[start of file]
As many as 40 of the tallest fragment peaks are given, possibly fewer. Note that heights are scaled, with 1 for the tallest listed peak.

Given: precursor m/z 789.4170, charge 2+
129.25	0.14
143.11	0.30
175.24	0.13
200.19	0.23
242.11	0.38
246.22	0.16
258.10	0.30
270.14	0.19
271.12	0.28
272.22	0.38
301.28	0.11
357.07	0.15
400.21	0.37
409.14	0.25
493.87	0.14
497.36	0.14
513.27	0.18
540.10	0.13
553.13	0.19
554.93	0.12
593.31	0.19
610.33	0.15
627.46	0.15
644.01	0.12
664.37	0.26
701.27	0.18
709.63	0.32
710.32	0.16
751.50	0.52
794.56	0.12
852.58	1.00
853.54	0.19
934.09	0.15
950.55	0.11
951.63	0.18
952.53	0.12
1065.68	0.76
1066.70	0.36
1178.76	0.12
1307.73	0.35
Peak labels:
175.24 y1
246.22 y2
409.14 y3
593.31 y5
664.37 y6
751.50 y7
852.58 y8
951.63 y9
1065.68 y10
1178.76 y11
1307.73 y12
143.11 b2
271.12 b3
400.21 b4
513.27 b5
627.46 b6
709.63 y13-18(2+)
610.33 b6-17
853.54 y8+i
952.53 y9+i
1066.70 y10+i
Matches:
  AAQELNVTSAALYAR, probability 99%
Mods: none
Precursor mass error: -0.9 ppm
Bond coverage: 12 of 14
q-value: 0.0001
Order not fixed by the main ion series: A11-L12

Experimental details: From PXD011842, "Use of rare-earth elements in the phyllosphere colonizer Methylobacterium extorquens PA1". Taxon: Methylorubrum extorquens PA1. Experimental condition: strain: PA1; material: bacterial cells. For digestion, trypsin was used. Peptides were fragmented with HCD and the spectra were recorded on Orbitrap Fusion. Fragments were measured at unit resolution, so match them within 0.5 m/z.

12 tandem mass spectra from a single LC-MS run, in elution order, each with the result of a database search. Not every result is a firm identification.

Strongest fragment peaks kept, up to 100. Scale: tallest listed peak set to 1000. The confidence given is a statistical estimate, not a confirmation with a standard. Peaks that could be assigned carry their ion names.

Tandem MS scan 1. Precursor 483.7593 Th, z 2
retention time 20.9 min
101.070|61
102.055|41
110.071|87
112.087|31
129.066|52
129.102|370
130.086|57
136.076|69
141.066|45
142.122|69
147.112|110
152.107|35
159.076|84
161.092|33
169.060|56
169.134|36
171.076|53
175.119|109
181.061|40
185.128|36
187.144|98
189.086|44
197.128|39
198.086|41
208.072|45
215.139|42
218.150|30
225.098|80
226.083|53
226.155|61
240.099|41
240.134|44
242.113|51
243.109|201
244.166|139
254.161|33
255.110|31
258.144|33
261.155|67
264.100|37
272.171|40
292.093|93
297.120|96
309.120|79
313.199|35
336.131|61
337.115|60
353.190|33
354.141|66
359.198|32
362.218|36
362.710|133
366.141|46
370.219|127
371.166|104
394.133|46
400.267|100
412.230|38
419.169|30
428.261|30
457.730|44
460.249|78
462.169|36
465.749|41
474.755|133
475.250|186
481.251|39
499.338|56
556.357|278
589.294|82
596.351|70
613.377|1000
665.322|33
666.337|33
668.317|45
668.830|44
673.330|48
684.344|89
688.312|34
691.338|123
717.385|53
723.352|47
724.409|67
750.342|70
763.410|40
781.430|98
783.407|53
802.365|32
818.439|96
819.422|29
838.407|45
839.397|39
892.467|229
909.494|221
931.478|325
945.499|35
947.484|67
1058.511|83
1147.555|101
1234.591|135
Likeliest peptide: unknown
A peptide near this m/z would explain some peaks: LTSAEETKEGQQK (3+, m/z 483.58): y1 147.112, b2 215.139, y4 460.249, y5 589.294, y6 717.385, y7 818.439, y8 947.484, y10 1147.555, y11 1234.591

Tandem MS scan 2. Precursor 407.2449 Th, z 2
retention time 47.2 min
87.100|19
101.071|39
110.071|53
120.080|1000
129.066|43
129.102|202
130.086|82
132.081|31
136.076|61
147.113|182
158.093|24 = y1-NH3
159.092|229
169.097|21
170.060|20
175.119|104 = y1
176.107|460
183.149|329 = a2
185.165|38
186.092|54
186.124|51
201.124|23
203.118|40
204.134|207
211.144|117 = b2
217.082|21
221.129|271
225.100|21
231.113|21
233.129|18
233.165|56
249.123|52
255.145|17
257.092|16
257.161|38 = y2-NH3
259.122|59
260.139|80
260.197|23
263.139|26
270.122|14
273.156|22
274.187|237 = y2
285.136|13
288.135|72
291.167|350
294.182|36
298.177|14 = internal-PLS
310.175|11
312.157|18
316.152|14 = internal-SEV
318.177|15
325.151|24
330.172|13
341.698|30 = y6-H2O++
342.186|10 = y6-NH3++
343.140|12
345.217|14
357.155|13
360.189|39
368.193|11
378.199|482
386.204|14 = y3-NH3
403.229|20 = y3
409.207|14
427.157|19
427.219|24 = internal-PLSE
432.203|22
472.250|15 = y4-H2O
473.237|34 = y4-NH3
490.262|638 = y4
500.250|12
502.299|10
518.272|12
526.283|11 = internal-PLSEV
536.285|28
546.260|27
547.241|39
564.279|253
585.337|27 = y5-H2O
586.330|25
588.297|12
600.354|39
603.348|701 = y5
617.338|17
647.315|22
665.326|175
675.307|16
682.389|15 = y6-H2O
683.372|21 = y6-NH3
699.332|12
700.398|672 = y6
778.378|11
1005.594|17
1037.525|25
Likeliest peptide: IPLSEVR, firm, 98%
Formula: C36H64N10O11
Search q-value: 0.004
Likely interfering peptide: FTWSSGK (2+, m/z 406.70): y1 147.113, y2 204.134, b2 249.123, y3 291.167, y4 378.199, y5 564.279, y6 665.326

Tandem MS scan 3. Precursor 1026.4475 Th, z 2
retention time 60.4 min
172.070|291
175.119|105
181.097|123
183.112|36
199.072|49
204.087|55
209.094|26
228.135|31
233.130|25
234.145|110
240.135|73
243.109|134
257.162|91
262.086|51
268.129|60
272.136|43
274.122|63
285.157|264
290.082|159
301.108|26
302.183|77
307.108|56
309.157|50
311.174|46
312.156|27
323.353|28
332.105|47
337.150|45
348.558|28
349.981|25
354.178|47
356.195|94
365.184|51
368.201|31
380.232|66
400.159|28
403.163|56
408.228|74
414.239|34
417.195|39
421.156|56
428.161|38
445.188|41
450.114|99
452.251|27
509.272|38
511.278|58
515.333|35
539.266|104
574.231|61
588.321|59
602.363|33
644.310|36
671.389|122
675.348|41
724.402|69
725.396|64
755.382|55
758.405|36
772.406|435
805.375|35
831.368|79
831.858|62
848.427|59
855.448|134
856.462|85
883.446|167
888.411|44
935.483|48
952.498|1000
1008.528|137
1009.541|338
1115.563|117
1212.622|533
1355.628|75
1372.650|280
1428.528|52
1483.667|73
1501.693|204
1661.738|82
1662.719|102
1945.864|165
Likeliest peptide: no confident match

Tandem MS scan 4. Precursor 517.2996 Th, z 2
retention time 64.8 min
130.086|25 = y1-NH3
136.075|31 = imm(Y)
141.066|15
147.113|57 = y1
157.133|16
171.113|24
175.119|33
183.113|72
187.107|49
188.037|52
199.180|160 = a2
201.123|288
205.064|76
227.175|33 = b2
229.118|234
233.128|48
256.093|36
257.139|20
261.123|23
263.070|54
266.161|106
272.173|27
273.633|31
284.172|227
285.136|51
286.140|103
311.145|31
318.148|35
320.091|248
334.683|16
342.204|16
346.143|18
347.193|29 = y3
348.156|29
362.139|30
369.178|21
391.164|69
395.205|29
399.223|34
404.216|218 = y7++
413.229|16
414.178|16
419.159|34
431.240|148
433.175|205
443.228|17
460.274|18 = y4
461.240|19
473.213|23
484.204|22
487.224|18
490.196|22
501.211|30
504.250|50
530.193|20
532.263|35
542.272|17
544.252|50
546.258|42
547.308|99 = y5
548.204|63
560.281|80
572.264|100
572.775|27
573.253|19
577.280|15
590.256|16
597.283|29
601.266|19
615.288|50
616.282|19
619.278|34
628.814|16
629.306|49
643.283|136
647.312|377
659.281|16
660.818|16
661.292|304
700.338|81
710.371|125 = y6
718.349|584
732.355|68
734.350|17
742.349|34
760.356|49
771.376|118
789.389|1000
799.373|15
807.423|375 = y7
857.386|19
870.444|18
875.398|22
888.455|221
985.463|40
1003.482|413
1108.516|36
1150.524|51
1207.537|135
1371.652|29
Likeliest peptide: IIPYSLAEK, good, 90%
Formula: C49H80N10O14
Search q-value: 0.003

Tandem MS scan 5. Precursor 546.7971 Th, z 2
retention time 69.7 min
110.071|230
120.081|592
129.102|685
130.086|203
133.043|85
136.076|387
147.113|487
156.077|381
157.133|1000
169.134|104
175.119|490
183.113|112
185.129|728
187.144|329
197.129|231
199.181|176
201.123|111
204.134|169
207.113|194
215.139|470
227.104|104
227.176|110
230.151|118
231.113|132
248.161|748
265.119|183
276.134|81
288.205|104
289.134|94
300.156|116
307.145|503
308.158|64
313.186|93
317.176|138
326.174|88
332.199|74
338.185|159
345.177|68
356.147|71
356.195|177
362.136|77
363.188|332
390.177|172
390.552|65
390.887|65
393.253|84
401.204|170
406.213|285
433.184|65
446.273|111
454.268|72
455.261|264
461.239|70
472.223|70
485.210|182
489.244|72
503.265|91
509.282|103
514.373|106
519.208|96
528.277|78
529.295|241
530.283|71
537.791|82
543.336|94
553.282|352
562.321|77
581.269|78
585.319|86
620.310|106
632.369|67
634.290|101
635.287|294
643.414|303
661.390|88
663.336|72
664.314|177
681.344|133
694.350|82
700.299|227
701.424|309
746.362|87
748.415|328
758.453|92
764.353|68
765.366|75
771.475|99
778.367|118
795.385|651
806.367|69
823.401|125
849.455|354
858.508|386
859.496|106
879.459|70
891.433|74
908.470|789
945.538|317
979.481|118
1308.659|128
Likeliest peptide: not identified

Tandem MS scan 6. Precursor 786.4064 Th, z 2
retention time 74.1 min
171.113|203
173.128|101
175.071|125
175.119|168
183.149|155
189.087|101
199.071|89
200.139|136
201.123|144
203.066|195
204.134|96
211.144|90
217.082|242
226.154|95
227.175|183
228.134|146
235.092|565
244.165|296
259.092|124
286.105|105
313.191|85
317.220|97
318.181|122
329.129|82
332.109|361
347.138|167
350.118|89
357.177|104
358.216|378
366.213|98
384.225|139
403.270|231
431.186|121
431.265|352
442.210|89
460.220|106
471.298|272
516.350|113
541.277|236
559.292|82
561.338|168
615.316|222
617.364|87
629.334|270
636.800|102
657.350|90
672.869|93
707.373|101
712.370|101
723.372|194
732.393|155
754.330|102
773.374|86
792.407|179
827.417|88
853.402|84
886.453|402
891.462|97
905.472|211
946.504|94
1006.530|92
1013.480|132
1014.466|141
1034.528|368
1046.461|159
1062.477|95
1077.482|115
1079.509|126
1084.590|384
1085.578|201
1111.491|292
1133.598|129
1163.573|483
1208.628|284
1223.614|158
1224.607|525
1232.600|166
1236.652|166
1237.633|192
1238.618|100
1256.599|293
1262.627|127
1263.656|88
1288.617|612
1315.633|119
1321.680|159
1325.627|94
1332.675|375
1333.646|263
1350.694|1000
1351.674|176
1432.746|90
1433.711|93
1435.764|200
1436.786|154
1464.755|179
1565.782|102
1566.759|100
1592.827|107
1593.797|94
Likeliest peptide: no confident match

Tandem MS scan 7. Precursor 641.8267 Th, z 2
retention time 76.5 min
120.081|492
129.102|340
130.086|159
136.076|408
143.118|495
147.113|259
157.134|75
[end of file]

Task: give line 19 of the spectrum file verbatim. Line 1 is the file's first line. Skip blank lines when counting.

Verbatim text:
513.27	0.18